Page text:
It was a night of absolute euphoria for the left when Michael Wood won Mt Roskill. As Andrew and Michael entered the tennis club, tremendous cheers of ‘Woody!’ filled the room. The party knew he had won and that he had won big. He’s already pledging to start work and preparation to enter parliament right now, and all across the country, the left are filled with a mix of relief and euphoria after a bad week of polls and the defection of Labour right member, Nick Leggett. But with Michael now the new face of Mt Roskill, what can we expect from him?
Michael, throughout the campaign, has spoken about the role Phil Goff played in mentoring him as a politician, and to an extent, has mirrored him in some of his approaches to the electorate. One of Goff’s key strengths as an MP was his commitment to the community. He was approachable, the kind of guy you could have coffee and chat with. He was a good listener and actively sought to look after the constituents when they needed help. Michael’s campaign, which was heavily community oriented, reflects this idea, and he does share this quality with Phil. He knows the issues being faced, he has connections within the community and, as shown in public meetings and when campaigning out on the streets, he takes the time to speak to the community and listen. He knows fully well that this job isn’t contained to the chamber of parliament, the electorate itself and ensuring its voice is heard is as equally important.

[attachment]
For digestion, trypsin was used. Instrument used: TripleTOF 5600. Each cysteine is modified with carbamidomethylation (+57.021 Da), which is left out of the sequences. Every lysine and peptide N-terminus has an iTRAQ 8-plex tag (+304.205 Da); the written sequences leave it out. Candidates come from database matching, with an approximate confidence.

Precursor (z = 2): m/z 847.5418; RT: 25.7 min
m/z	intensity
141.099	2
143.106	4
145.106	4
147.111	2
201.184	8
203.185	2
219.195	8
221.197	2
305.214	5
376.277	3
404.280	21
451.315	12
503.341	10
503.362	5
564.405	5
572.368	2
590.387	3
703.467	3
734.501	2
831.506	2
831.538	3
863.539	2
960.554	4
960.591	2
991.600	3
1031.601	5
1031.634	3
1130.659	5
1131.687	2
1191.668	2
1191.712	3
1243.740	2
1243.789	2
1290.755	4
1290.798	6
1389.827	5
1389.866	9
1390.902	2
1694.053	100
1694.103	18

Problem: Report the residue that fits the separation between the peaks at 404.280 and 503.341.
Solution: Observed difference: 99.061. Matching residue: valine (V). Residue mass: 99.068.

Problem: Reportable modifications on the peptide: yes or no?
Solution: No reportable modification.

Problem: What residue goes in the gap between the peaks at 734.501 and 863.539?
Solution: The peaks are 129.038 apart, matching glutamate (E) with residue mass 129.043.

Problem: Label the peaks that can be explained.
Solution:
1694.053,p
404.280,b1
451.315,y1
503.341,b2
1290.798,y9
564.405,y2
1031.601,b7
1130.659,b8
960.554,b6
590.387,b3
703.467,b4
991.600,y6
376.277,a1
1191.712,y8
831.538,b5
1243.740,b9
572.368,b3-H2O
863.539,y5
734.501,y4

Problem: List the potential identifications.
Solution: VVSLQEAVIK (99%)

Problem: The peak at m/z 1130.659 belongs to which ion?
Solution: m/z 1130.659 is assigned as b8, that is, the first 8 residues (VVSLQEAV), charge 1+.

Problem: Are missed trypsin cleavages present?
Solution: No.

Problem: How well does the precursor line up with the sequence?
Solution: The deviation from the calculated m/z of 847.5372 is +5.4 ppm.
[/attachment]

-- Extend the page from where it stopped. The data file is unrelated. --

Despite this, Michael, in terms of internal politics, is quite a different cut of cloth compared to Phil. Goff, who first entered parliament in 1981, was in favour of the deregulatory policies of the Lange, Palmer, Moore government, which arguably cost him his seat in 1990, although he had been returned in 1993 after his National Party opponent had shifted between several parties after the Ruthanasia policies. He was a man of the party right, in favour of the TPP, although is in favour of some left wing policies including the living wage, which he announced would be paid to Auckland Council workers in his new budget. Michael, however, is a man of the party left, like Palmerston North MP Iain Lees-Galloway. He opposes the TPP resolutely, has a strong background with the unions and spoke in support of Bernie Sanders at a public meeting, although stating he would have voted for Hillary Clinton in last month’s presidential election. His election could be argued as a move to a more progressive platform, with new social democrat blood entering the fray of parliament to replace an older brigade of the past.
It could be easy to write Michael as simply a younger and shorter Phil Goff, but I feel this is an unfair assessment of him. Examining him closer, while we can see a man who can continue the work Phil did in the community, Wood will be a much more distinct character in the caucus, bringing a new progressive voice and flair to parliament when he is sworn in.
– Liam Bateman, Capital HardTalk